But just to put you on the trail, here are two examples.
Perhaps no other Mystic influenced all three of the Abrahamic faiths as comprehensively as Plotinus [203-270]. You will find his ideas widely dispersed across the mystic dialogues of all three.
The Neo-Platonic ‘One’, itself largely sourced in Plato’s Parmenides, was a ‘Sheer Potentiality’ incapable of utterance. But if you had to say something about it, it was:
‘A Nameless Unity, indescribable, undefinable.. never known measure, stands outside number..is under no limit of any kind..is Everything and Nothing..‘.
In that tradition was Meister Eckhart [1260-1328 CE] the Dominican Friar who also taught Aristotle at the Sorbonne:
‘God..is a Namelessness..God and I are one in the act of my perceiving Him’. [He was promptly arraigned by the Church for heresy.]
Earlier, he had given up on such contortions as ‘Transcendent’ and ‘Superessential’, the same track as taken by the original Advaithins.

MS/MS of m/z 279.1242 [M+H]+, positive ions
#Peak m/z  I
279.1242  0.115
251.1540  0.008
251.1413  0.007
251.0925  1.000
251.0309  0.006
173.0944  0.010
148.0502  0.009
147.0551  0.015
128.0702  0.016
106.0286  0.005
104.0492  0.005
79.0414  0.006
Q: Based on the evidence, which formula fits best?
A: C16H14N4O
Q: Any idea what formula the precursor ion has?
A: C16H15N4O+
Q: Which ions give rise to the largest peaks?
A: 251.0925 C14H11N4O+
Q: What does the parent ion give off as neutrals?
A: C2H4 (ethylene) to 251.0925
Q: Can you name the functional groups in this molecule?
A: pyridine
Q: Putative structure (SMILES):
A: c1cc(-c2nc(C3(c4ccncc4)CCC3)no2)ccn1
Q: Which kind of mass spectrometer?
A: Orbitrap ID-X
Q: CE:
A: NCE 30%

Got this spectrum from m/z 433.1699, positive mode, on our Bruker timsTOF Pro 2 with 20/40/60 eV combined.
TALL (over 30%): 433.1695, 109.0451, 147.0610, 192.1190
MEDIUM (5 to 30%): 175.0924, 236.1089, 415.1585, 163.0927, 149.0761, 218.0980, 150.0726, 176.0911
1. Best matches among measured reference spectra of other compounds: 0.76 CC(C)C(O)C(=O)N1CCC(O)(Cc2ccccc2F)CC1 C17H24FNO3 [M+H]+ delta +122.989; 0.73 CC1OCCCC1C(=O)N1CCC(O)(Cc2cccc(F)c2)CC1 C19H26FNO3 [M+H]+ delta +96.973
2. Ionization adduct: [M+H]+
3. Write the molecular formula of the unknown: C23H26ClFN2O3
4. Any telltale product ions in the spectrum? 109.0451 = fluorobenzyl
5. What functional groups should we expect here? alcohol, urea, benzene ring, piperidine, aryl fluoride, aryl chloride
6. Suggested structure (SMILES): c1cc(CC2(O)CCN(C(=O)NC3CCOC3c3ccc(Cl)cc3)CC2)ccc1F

‘Therefore be silent and prate not about God, for whenever thou dost prate about God, thou liest.’ [This idea can be traced back all the way to St. Augustine; we’ll cover it in later Posts.]
Or as the modern scholar-mystic Joseph Campbell put it: ‘ This is the Holy Land, the Holy Moment, and to find the Christ power here is the goal…’.
Plotinus famously joined Gordian’s march on Persia in order to find his way to India. The campaign failed and he returned to Antioch. In 3rd Century Bharat, the understanding of Shūnyam was still not entirely dead; it would have been a worthwhile visit.